Sunday, January 8, 2017

Freezing Rain Hits Portland with a Threat to WA Passes

Temperatures are rapidly warming aloft as a Pacific weather system approaches.    Sounds good for cold-weary NW residents right?  But those located in or downstream of gaps in the Cascades or in particularly cold areas are experiencing something else:  freezing rain that produces surface icing, a real threat for aircraft and those driving.

As a result, Portland International Airport is essentially closed, with nearly all flights cancelled (see below)

A look at the flightware tracker website shows a lot of overflights but virtually none taking off or landing.

Aircraft are taking off and landing at Seattle Tacoma Airport and the time-height cross section of weather observations from aircraft indicate tremendous warming aloft, with temperatures above 8C in the lower atmosphere (heights in pressure, 850 is around 5000 ft, red is temperature in C)

Right now there is an absolutely HUGE difference in pressure across the Cascades, with high pressure to the east.   The value is nearly 16 hPa (mb).... believe me, that is unusual.  Such a pressure difference drives easterly flow... cold, dry easterly flow... at low levels through gaps and passes.  To show this to you, here is a short forecast (for 10 AM today) of sea level pressure, surface winds, and low-level temperatures (blue is cold).  You can see the tongues of colder temperatures and higher pressure extending into gaps and the large pressure gradient across the Cascades.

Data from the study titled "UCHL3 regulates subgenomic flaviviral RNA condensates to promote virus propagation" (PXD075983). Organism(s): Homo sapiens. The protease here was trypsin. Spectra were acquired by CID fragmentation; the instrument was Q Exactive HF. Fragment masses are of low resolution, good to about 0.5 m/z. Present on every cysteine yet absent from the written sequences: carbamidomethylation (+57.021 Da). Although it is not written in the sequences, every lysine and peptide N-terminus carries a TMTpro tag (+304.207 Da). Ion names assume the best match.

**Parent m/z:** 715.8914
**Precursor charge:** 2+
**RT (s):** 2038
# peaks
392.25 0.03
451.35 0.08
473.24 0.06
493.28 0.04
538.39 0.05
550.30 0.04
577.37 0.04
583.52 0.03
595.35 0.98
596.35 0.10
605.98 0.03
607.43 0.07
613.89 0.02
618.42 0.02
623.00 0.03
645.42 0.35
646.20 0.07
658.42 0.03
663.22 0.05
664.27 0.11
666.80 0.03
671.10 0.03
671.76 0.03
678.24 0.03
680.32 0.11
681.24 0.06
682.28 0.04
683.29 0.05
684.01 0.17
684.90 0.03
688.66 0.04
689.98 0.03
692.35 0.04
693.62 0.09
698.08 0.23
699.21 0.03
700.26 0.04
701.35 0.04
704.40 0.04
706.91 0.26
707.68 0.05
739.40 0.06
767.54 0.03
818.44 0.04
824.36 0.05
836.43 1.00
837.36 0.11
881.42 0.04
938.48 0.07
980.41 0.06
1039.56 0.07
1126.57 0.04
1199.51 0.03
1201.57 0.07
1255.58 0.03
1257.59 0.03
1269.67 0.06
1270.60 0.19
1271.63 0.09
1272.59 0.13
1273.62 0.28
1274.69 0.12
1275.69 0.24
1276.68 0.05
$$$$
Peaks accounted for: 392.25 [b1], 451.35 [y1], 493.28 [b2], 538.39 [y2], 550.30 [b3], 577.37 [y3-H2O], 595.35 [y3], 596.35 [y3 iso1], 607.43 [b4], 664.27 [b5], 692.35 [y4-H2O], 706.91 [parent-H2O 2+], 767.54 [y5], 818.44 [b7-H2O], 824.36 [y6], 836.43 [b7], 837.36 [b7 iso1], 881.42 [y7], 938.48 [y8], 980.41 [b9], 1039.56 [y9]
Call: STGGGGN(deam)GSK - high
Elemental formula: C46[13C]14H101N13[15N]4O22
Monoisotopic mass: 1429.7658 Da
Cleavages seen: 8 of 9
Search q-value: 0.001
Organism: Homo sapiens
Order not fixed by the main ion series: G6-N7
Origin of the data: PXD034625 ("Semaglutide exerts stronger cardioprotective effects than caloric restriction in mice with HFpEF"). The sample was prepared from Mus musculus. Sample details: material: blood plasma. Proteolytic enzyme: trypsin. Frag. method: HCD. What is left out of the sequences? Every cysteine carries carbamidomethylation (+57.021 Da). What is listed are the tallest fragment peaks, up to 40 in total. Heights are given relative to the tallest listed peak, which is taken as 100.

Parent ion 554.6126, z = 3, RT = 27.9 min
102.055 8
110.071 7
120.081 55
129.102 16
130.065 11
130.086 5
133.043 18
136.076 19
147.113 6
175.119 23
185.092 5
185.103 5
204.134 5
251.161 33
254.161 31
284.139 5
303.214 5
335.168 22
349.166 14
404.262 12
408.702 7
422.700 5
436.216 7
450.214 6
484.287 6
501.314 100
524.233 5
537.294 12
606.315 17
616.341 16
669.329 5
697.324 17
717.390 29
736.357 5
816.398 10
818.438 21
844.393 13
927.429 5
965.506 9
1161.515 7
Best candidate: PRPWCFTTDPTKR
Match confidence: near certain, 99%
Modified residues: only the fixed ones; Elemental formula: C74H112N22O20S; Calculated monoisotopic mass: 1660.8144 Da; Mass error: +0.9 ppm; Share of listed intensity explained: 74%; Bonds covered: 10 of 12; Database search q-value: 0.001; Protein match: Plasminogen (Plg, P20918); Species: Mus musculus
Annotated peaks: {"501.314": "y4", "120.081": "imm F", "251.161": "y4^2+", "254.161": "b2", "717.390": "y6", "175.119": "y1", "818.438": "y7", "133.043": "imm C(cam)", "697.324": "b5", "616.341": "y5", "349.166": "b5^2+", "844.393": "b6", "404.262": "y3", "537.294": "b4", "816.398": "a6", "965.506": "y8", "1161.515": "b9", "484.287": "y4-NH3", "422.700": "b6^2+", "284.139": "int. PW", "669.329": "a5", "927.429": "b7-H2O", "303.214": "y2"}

With cold, below-freezing air, at low levels and warmer air aloft, one gets a set up for freezing rain.   Precipitation starts as snow higher up and then falls into above-freezing air and melts into rain.  But then the rain falls into a below-freezing layer near the surface and cools below freezing, but remains liquid.  This is called supercooling of water.  Then when the supercooled rain hits the cold surface or an aircraft it freezes into ice....freezing rain.  Portland and the western Gorge is particularly susceptible to such freezing rain events because it is downstream of the Columbia Gorge...a near sea level conduit of cold air from eastern WA.

The latest observations at Portland Airport (KPDX) shows several hours of freezing rain.

My colleagues at the National Weather Service in Portland put out an ice storm warming last night (see below)....a good call.

The ice storm/freezing rain should weaken during the afternoon around Portland as the warm air reaches the surface and pressure differences relax,  Will hold on longer in the Columbia Gorge.

Here is a picture of an iced window looking out from the NWS office in Portland.


Further north, the big freezing rain threats are in the Cascade passes, which also supply a conduit of cold air from the east.  At this point, the NWS is mainly going for heavy snow in the Cascades, but I suspect that there is also a major freezing rain threat.

And did I mention winds?   With a huge pressure difference across the Cascades, winds in the Gorge are gusting to 30-50 mph, even higher in exposed location.   For example, Crown Point in the western Gorge, where gusts are exceeding 70 mph! (see below)


And to make things interesting, the Langley Hill weather radar is broken.  Not good.  Anyway, be careful if you around Portland, the Gorge, or the WA Cascade passes.

20 comments:

Senge said...

Thank you for mentioning us down here in Portland. A lot of us regularly read your blog because much of what happens in Seattle also happens here. On those occasions like this weekend where we're getting slammed but Seattle is having just another winter day, it's nice to get some perspective from such a knowledgeable source about what's happening down here.